Fight erupts among Democrats for control of party in crisis
Swept from power, Democratic leaders in Washington and the states are increasingly nervous that the best-case scenario fight for the chairmanship of the Democratic National Committee will be a long, ugly redux of the Hillary Clinton vs. Bernie Sanders primary.
But an even broader, more vicious factional scramble may be looming.
A group of high-profile liberals and establishment figures is moving swiftly to nip such a tussle in the bud by coalescing around Minnesota Rep. Keith Ellison — who has not formally announced his bid, but who appears prepared to on Monday after receiving backing from Sanders, Senate Minority Leader Chuck Schumer, progressive groups like MoveOn.org, and kind words from Sen. Elizabeth Warren. But a former chairman, former Vermont Gov. Howard Dean — a Clinton backer and serious Sanders critic during the primary who is a favorite of state party chairs due to his pioneering a 50-state strategy that would empower them — also jumped into the race on Thursday, making the picture far less straightforward.
Meanwhile others in the party, including New Hampshire Democratic Party Chairman and DNC vice chair Raymond Buckley — who runs the Association of State Democratic Chairs — South Carolina Chairman Jaime Harrison, and House Democratic Caucus Chairman Xavier Becerra are said to be open to bids of their own, fielding calls from other DNC members about their interest. Former Maryland Gov. Martin O'Malley said on Friday morning that he is considering a run. DNC vice chair R.T. Rybak, the former mayor of Minneapolis
who nearly got the role under Barack Obama, and retiring New York Rep. Steve Israel — a former Democratic Congressional Campaign Committee chair — are also in the mix.
“There’s going to be a fight of progressives versus the moderates, which, to be honest, is what got us into this place in the first place,” predicted former senior DNC official Mo Elleithee, now the executive director of the Institute of Politics and Public Service at Georgetown University. “The left versus right versus center doesn’t exist anymore."
The fight goes even further.
“The idea that after everything we just went through, that the D.C. Democrats are literally, apparently, already —without anyone else even knowing what the heck the plan is — saying, ‘This is the person,’ I think is a terrible look,” said one state party chairman. “I’m glad these conversations are happening with someone, but it’s not [yet among] a broad enough group of people.”
Even proponents of Ellison — a Sanders backer during the primary who then went out of his way to support Clinton after ringing the anti-Donald Trump alarms early — acknowledge that an ugly fight is likely, despite the backing from Schumer, suddenly the de facto highest-ranking Democrat in Washington in the post-Clinton, post-Obama era.
The DNC member vote for the next chair — a role that traditionally matters due to its centrality in fundraising and setting strategy for the party, though not necessarily as Democrats’ ideological leader — was expected to come the day after President-elect Clinton’s inauguration in January, and it was expected to be a pro forma move for Clinton’s pick for the role. But due to the former secretary of state’s shocking loss, it is likely to be moved to February or March, multiple Democrats familiar with the initial planning told POLITICO.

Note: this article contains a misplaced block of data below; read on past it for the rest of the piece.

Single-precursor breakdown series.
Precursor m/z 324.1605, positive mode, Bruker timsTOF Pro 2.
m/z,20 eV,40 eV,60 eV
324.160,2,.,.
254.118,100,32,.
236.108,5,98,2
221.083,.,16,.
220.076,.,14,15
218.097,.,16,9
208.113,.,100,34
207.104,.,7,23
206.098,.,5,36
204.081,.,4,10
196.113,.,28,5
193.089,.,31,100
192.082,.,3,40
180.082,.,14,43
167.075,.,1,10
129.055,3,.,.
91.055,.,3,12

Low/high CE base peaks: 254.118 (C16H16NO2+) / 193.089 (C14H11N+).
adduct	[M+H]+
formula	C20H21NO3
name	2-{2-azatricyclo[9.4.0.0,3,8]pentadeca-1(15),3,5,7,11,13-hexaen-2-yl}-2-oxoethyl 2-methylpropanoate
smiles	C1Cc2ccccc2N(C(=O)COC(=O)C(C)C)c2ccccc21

That sets the stage for at least two full months of campaigning that will come amid recriminations and finger-pointing after the party’s defeats on Tuesday, which saw it lose not only the White House while Republicans kept the Senate and House, but also saw its hold slip to just 16 governorships while the GOP built on its own advantage in state legislatures.
“You typically look for three things when you’re looking for a chair. A good fundraiser, a good messenger and someone who can focus on infrastructure,” explained Elleithee, advocating a wholesale reimagining of the committee’s role as soon as possible before the coming redistricting that could reshape the party for a generation. “President Trump will be the best fundraiser the DNC will ever have. So let’s focus on the other two."
And the race comes at a critical inflection point for the DNC, which is itself deeply unpopular among die-hard Sanders supporters who feel validated by Clinton’s loss and are still furious with the institution and past chair Debbie Wasserman Schultz for her stewardship of the primary. At an all-staff meeting on Thursday a junior staffer even publicly confronted interim chair Donna Brazile — who is expected to step aside — over the committee’s role in the Clinton-Sanders fight, shocking the already upset staffers in the room. Operatives there, unsure of what to do it in a post-Clinton era, are split over who the next chair should be and were stunned by the disruption. At the same time, prominent Democrats are sprinting to step into the sudden vacuum as the party’s ideological or spiritual — not mechanical — leader: Warren’s quickly arranged address at the AFL-CIO on Thursday was clearly intended to do just that, while other Democrats warn that the DNC race is just a proxy for the broader fight: “model U.N.,” in the words of one former governor.